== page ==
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Anna Rivara, PhD, MPH

Associate Research Scientist in Epidemiology (Chronic Diseases)

Research Summary

My research is focused on non-communicable disease etiology, pathogenesis, and care cascades (specifically type 2 diabetes) in low- and middle-income countries

Extensive Research Description

As an Associate Research Scientist in the Department of Chronic Disease Epidemiology, I currently am investigating factors associated with diabetes care engagement, retention, and loss in high-risk low-resource environments. Specifically, my research heretofore has focused on diabetes risk and care engagement in adult Samoans. As a NIH Fogarty Global Health Postdoctoral Fellow through the Global Health Equity Scholars Program at Yale University in the Department of Epidemiology, Microbial Diseases, I worked under the mentorship of Dr. Nicola Hawley in the Department of Chronic Diseases Epidemiology. With funding secured from the NIH Fogarty International Center and NIH Institute of Digestive, Diabetes and Kidney Diseases (NIDDK), I led a project focused on investigating physical, and socio-cultural barriers to physical activity in adult Samoan women. The results of this project will inform my development and implementation of effective localized interventions that increase physical activity in this demographic and increase their chances of improving overall health. Additionally, I am analyzing how the physical activity patterns of these women are influencing the physical activity of their children through tracked accelerometry in order to better understand how to disrupt transgenerational obesogenic environments. I am also analyzing how pro-inflammatory responses (C-reactive protein, IL-6) in adult Samoans are associated with health status, body composition, and cardiometabolic disease risks.

My postdoctoral career contributions are focused on 1) analyzing factors associated with engagement in diabetes and hypertension cascades of care in Pacific Islanders; and 2) identifying culturally sensitive and preferred care intervention strategies to improve diabetes care retention and efficacy.

Additionally, as a visiting professor in anthropology at the University of Notre Dame, I developed courses in evolutionary medicine and the history of human health and diseases for undergraduate and graduate students. I have been able to use my expansive academic background to construct anthropologically oriented public health courses to provide anthropology, health sciences, and biology, students with a nuanced understanding of human health outcomes.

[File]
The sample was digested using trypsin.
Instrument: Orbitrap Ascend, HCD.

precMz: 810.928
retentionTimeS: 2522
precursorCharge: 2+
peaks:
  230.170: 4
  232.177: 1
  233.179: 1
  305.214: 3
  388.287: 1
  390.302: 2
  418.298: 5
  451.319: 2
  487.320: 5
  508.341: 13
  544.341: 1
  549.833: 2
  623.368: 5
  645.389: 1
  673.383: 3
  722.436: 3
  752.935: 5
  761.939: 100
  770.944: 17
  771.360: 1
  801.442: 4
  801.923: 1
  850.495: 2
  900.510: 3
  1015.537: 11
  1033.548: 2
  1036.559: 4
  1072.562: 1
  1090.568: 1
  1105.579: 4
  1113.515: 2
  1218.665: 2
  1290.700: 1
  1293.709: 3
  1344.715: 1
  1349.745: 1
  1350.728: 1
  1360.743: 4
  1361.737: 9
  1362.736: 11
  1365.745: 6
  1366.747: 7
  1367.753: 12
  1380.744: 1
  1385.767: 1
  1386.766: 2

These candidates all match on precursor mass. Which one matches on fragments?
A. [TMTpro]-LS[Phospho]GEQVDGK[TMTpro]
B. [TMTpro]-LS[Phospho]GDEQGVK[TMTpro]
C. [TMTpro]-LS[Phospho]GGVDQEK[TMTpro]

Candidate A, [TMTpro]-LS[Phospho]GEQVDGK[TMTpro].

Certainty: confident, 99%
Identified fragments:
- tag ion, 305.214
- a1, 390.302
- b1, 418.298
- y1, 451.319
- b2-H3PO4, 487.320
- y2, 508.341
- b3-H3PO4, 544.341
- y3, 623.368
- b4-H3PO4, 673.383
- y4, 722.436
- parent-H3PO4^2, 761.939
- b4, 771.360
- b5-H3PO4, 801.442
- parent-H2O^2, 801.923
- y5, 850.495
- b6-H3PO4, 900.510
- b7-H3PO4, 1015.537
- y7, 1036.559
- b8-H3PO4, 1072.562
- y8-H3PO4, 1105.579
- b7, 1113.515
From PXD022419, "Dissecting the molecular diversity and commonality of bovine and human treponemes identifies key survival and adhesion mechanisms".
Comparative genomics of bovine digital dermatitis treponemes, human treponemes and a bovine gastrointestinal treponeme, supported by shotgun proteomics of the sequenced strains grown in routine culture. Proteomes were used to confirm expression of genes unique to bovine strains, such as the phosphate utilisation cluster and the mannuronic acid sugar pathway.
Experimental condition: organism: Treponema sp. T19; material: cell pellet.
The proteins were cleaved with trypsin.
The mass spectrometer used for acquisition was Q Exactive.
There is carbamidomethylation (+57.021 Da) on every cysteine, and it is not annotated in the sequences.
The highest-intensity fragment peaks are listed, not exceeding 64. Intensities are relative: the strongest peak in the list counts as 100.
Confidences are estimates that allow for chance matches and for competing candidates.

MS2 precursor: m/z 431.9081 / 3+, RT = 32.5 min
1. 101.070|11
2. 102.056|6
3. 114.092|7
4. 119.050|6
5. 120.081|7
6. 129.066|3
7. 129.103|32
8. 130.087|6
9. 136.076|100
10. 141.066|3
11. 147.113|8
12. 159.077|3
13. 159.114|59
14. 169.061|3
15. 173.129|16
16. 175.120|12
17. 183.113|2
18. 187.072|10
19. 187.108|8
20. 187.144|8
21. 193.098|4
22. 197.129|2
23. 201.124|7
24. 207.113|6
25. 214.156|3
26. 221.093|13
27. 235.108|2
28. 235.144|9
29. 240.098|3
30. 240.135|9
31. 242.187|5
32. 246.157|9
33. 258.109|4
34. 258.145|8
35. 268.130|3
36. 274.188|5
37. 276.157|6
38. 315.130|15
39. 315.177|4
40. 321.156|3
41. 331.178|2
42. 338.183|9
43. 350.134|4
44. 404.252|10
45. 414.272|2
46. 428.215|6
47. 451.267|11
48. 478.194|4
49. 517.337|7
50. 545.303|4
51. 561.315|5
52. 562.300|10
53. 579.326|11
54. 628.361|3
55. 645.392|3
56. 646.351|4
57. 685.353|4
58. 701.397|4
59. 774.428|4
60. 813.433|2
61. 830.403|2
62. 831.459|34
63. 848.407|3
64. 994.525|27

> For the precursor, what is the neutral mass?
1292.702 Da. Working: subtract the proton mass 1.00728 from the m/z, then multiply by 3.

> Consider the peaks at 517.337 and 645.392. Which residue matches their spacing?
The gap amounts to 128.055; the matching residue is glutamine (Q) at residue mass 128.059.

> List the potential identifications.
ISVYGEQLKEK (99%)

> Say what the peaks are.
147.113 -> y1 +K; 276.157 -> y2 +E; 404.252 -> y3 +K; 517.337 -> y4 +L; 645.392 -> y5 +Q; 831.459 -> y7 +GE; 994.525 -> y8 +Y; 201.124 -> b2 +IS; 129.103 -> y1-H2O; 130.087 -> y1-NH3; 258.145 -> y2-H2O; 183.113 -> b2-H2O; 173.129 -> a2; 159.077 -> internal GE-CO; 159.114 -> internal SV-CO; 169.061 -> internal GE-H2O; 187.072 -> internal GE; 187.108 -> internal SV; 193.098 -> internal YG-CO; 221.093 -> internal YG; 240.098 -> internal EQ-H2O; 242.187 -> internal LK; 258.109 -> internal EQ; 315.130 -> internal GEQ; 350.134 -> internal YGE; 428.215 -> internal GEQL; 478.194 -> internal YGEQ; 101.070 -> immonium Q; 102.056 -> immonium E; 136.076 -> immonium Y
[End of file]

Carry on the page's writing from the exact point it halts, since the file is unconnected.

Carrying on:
Research conducted during my graduate career focused on three major foci. 1) Identifying and analyzing immune responses to reproduction, and infectious, and hypersensitivity-producing, pathogens. During my dissertation research, I collected and analyzed biological, reproductive, socio-economic, and ecological data from two different populations: adult women in the United States using National Health and Nutritional Examination Survey (NHANES) data, and adult women of the Kalunga quilombo in Brazil. Using a life history framework, I established that reproduction is positively associated with IgE antibodies, and negatively associated with stature, in both populations. Based on my results, I proposed an innovative means of understanding the evolution of IgE responses to internal gestation in mammals (Rivara and Miller, 2017). Additionally, my research highlighted how health disparities are constructed within both populations due to biological, and external socio-political, pressures. 2) Identifying socio-economic, demographic, biological, and immunological, risk factors of healthcare associated infections in an urban tertiary-level hospital in Florida. My Masters of Public Health thesis focused on epidemiological analyses of healthcare associated infections of toxigenic C. difficile in a major Florida hospital. Through the collection of surveillance, qualitative, and biological data, I established that sex, health history, hospital unit, and healthcare and environmental services workers’ compliance to infection control protocols, were associated with previous and current outbreaks. 3) Understanding how socio-economic and health conditions impact the implementation of effective public health interventions. My role as a project coordinator on a study analyzing the effectiveness of video-conferencing based interventions for smoking cessation in people living with HIV further advanced my skills in participant recruiting and interview, identifying barriers to health intervention, and the use of innovative techniques for public health programming.

Research Interests

Diabetes Mellitus; Biological Evolution; Diseases; Anthropology, Education, Sociology and Social Phenomena; Health Care

Public Health Interests

Antibiotic Resistance; Chronic Diseases; Global Health; Infectious Diseases; Non-Communicable Diseases; Health Equity, Disparities, Social Determinants and Justice